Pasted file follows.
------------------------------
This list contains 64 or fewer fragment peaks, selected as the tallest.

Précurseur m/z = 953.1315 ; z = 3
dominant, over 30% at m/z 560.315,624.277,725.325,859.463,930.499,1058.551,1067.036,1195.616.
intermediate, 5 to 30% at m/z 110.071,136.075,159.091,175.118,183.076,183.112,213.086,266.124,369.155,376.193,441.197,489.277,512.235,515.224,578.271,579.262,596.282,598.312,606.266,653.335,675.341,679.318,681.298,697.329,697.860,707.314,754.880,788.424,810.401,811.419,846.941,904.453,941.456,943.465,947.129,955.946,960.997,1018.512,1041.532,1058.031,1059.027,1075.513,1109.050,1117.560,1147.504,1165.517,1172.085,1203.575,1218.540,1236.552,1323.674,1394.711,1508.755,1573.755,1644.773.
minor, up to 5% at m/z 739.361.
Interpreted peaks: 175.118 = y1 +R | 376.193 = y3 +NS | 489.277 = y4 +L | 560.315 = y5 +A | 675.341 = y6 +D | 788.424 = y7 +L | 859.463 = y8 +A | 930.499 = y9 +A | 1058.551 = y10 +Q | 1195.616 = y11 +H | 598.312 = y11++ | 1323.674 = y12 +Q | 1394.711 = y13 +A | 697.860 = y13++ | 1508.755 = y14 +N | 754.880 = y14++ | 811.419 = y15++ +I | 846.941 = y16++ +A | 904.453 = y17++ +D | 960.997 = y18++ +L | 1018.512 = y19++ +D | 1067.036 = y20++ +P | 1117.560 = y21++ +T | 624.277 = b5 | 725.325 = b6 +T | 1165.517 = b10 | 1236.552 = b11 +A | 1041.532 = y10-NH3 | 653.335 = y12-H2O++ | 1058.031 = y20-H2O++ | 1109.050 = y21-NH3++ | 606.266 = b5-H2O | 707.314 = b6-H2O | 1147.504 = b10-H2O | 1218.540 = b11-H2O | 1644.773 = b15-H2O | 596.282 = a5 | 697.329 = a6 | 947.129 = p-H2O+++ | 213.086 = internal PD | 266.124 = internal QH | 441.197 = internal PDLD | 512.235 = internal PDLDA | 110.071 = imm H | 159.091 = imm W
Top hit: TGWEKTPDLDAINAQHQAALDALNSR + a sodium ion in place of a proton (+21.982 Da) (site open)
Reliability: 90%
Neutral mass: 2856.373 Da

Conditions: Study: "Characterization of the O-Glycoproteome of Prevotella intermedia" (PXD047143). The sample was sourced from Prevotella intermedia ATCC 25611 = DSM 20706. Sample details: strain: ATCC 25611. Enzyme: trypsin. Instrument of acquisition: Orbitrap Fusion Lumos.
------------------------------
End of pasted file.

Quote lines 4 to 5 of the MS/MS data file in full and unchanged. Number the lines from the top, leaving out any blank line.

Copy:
intermediate, 5 to 30% at m/z 110.071,136.075,159.091,175.118,183.076,183.112,213.086,266.124,369.155,376.193,441.197,489.277,512.235,515.224,578.271,579.262,596.282,598.312,606.266,653.335,675.341,679.318,681.298,697.329,697.860,707.314,754.880,788.424,810.401,811.419,846.941,904.453,941.456,943.465,947.129,955.946,960.997,1018.512,1041.532,1058.031,1059.027,1075.513,1109.050,1117.560,1147.504,1165.517,1172.085,1203.575,1218.540,1236.552,1323.674,1394.711,1508.755,1573.755,1644.773.
minor, up to 5% at m/z 739.361.